Science

Fear Is the Key to Convincing Residents to Evacuate before a Storm


Emergency officials have long pondered how to convince the public to follow evacuation orders.

Now they have an answer.

Use fear.

Bombard the public with images of blazing wildfires and crashing waves.

Warn that people who stay home will have no electricity, water or emergency rescue.

Remind everyone of the most recent disaster to hit their community—and how miserable it was.

“People want to see visual images of danger. They’d like to see the fire coming over the ridge before they take action,” said Carol Freeman, a senior preparedness analyst at Argonne National Laboratory’s National Preparedness Analytics Center.

Assigned by the Federal Emergency Management Agency, Freeman and a team of Argonne researchers analyzed 127 studies of evacuation strategies and summarized their findings in a report published recently by FEMA.

The 52-page review aims to help officials craft messages that convince people to heed evacuation orders. It emphasizes the power of doomsday images, social cues such as watching neighbors evacuate, and messages laced with words like “dangerous” and “emergency.”

The report also provides fascinating insight into the human psyche.

Women are far more likely than men to evacuate or take protective actions to shelter in place, researchers have consistently found.

People who consider themselves individualists often think warnings are overblown and prefer the “stay-and-defend” strategy over evacuation. Such people are “more likely to be men,” Argonne researchers found.

Parents with children at home agonize over whether to evacuate and often delay making a decision.

Families with pets at home often refuse to evacuate because they fear they will be barred from emergency shelters or other accommodations.

Some studies have shown that people with lower education and income levels are less likely to evacuate, possibly because they feel they cannot afford to stay in a hotel.

People with higher income levels are likely to evacuate in multiple groups, at different times, using multiple vehicles—which makes congested roads even more congested.

“We know that people don’t necessarily follow an evacuation order,” Freeman said. “We wanted to provide emergency managers with research-based strategies to help them create more effective communications with their communities.”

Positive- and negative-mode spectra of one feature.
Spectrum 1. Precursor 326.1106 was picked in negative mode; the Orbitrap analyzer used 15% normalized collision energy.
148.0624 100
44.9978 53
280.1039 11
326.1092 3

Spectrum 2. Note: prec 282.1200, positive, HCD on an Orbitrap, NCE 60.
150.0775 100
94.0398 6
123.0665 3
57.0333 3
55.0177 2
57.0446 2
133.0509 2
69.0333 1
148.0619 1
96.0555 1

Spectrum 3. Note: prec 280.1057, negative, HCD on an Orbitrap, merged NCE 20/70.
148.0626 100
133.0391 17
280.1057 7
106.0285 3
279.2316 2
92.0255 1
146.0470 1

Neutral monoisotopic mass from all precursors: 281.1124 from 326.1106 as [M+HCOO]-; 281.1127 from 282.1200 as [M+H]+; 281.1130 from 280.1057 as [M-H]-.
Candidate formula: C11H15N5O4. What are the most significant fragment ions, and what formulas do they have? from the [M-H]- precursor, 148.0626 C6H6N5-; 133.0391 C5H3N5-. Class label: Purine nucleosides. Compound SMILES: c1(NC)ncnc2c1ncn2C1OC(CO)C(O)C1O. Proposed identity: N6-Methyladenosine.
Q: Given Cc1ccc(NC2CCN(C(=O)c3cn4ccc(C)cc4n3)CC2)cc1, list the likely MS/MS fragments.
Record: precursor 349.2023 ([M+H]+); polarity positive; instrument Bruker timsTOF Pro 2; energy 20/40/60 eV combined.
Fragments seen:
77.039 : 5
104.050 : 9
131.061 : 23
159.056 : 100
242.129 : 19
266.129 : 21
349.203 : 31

“In addition to emergency managers,” said Kyle Pfeiffer, director of Argonne’s National Preparedness Analytics Center, “the audience here is decision-makers—elected and appointed officials who are deciding about issuing evacuation orders. Hopefully, they’ll understand the implications of their decisions.”

Evacuation orders are a serious business.

Major U.S. hurricanes have killed 6,500 people since 1980, according to NOAA. The leading cause of death is surging water, not howling winds. People drown in their homes while they shelter in place and in cars as they make ill-fated attempts to flee.

When Superstorm Sandy hit the Northeast in 2012, roughly half of the 159 deaths were due to drowning. Half of the drowning deaths occurred in homes that were in areas under mandatory evacuation orders, the federal Centers for Disease Control and Prevention found.

Drowning deaths in evacuation areas are “preventable” with more effective warnings, the CDC said.

Many studies have shown that people widely ignore evacuation orders—particularly those deemed “voluntary”—and have provided ample insight into the reasons.

The new Argonne report offers antidotes in blunt language.

  • Highlight the consequences of failing to evacuate “including lack of water and electricity and the potential duration of those impacts.”

  • Urge people to evacuate immediately “by noting when it will no longer be safe to evacuate or for emergency personnel to attempt rescues as the storm gets close.”

  • Reassure people who are worried about evacuating by broadcasting messages such as “evacuating will keep your family and/or your pets safe.”

  • Grab the public’s attention with words such as “dangerous” and “emergency” but don’t go overboard with “scare language” such as “certain death.”

“It’s OK to make people raise their concern. But it has to be married with their ability to control the danger,” Freeman said. “There’s research that if you try to scare people too much, people are going to zone out.”

One memorable scare tactic occurred during Hurricane Katrina when authorities told people to write their Social Security numbers on their skin if they refused to evacuate. “Research is inconclusive on how effective that was,” Pfeiffer said.

“You have to make people concerned and believe the risk is real,” Freeman said, “but you can’t do it in an over-the-top way.”

Reprinted from E&E News with permission from POLITICO, LLC. Copyright 2021. E&E News provides essential news for energy and environment professionals.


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